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How to Effectively Proofread a Document

Tools and plans for effectively proofreading materials

Introduction

Proofreading a document often involves the following steps:

  • Quickly read through the document to get a "feel" for it.
  • Read the document aloud to see if it "sounds" right.
  • Read the important parts backwards, such as headlines, quotes, and important information like addresses. Preferably, have a second person present to help detect the errors.
  • Do things in order. Start of the beginning and go to the end of the document.
  • Get a proofreading assistant, if possible.

Steps in proofreading a document

Proofreading involves looking for a number of things in a document. These include:

  • Logical flow, content, and layout
    • When you first read over the submission quickly, it should be easy to follow the logic used. One subject should lead to another in a readily understandable way.
    • The content should be applicable to the subject at hand? For example, if the subject is product sales, then switching to service sales without an introduction is confusing.
    • The layout should be easy to read. Things should be where you expect to find them.
  • Punctuation and grammar
    • Correct punctuation adds clarity and reduces confusion. Commas, semicolons. and especially, periods should be used correctly to separate items in a list; link sentence fragments; and terminate thoughts expressed in a sentence.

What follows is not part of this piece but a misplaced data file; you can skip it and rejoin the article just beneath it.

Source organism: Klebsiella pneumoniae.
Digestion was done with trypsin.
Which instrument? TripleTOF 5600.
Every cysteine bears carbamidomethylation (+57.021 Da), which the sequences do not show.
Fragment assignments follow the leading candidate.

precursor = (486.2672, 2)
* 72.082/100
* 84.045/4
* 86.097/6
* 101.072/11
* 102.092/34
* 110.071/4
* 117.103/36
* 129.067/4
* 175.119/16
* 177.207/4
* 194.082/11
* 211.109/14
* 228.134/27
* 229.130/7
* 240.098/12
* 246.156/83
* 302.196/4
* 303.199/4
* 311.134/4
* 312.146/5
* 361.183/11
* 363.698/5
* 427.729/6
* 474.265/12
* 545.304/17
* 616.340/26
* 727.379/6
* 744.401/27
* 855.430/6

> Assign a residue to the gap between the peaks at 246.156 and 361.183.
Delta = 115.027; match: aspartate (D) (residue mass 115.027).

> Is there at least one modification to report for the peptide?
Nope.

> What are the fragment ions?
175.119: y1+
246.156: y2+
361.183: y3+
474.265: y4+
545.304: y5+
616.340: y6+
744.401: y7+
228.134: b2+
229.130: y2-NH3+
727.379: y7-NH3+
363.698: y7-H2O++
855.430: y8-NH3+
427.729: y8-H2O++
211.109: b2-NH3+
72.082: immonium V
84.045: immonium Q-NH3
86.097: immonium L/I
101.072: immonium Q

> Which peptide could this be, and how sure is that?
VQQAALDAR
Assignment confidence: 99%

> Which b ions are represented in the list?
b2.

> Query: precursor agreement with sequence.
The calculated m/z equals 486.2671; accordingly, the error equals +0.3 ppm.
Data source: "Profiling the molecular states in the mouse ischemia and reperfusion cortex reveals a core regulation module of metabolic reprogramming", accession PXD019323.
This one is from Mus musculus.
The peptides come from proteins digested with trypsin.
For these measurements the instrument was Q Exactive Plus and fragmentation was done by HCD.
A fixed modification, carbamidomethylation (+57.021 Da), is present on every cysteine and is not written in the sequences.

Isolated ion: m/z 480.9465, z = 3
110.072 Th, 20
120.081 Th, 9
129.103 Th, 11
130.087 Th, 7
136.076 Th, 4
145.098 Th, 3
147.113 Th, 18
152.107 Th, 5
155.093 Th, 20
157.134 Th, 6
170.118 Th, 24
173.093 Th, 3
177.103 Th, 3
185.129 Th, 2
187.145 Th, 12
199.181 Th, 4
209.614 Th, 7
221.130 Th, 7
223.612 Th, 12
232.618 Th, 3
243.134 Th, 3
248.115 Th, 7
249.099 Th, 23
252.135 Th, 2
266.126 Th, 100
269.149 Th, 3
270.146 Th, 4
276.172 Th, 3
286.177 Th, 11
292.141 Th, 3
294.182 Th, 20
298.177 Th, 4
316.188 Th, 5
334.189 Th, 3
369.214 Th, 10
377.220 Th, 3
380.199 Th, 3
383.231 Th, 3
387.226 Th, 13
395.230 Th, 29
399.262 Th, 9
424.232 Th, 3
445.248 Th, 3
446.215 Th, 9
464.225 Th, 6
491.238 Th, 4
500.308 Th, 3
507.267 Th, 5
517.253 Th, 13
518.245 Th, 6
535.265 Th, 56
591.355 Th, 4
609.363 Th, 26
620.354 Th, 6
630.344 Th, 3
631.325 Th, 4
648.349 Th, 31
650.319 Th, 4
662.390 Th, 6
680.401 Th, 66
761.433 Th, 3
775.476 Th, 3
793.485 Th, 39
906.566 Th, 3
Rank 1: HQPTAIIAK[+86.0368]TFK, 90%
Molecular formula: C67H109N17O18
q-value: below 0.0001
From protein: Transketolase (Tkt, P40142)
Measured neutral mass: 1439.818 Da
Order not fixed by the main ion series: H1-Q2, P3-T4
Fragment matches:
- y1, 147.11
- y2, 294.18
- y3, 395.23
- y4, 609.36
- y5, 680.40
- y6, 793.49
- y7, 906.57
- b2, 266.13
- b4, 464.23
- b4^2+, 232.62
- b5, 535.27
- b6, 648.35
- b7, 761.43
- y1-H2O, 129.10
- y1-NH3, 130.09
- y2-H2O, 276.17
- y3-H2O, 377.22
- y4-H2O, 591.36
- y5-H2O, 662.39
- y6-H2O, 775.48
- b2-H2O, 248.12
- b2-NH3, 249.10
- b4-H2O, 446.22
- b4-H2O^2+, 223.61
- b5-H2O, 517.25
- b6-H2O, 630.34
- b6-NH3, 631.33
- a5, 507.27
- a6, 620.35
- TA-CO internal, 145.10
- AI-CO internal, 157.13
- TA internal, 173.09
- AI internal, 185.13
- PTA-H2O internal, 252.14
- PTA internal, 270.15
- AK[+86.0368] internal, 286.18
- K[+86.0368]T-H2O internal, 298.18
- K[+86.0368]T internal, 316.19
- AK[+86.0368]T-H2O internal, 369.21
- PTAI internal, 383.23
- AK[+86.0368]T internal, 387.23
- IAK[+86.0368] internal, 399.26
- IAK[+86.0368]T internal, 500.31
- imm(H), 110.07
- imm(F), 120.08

• Things like the subject and verb of a sentence should agree. This problem usually arises when a compound subject is used with a single verb. For example, "John and his children share the same hair colour." could also be written "John shares his hair colour with his children." Similarly, pronouns should be used carefully. They should only be used if they do not add confusion. For example, "Cats and ferrets make good pets. However, they may need training." In these two sentences, it is not clear if the pronoun "they" refers to the cats or ferrets or both.
    • "Cat and dog" sentences should avoided. These are often caused by sentences that are too long.
    • Tenses should be consistent. Often, this occurs when a time sequence in a set of sentences are not well defined. For example, "I ran a store and work in this dry goods boutique."
  • Spelling and numbers
    • Check for that alternative spellings are allowed such as advisor and adviser. When used, they should be used consistently throughout the same document.
    • Names and numbers should be double checked. In the case of numbers, try to verify that they are correct. For example, saying "Twenty-seven percent of the population is over 65." may mean you need to check the attached table that the sum listed for both men and women over 65 does total 27%. Where possible, street and telephone numbers should also be checked.
  • Consistent fonts and formatting
    • When used for the same things, fonts like headings and text should used consistently.
    • Spacing should be consistent across similar things like paragraphs, list items, headings, etc. "Trapped" spacing is spacing introduced when justifying text. Extra spacing is caused by manually entering too many spaces between words.
    • Capitalization must be consistent. For example, EntreBahn and EntreBahn are mixed case names that can be all upper or all lower letters, but they should not have different capitalization than the ones shown. For example, Entrebahn and EntreBahn are not consistent with the normal spelling of the name.
    • The use of bullet points should be consistent, in both format and when used.
    • Graphics should be placed on the page in a consistently fashion or one that is artistically pleasing.
    • Captions should be used consistently. If used with one table, it should either be used with all of them or none.

 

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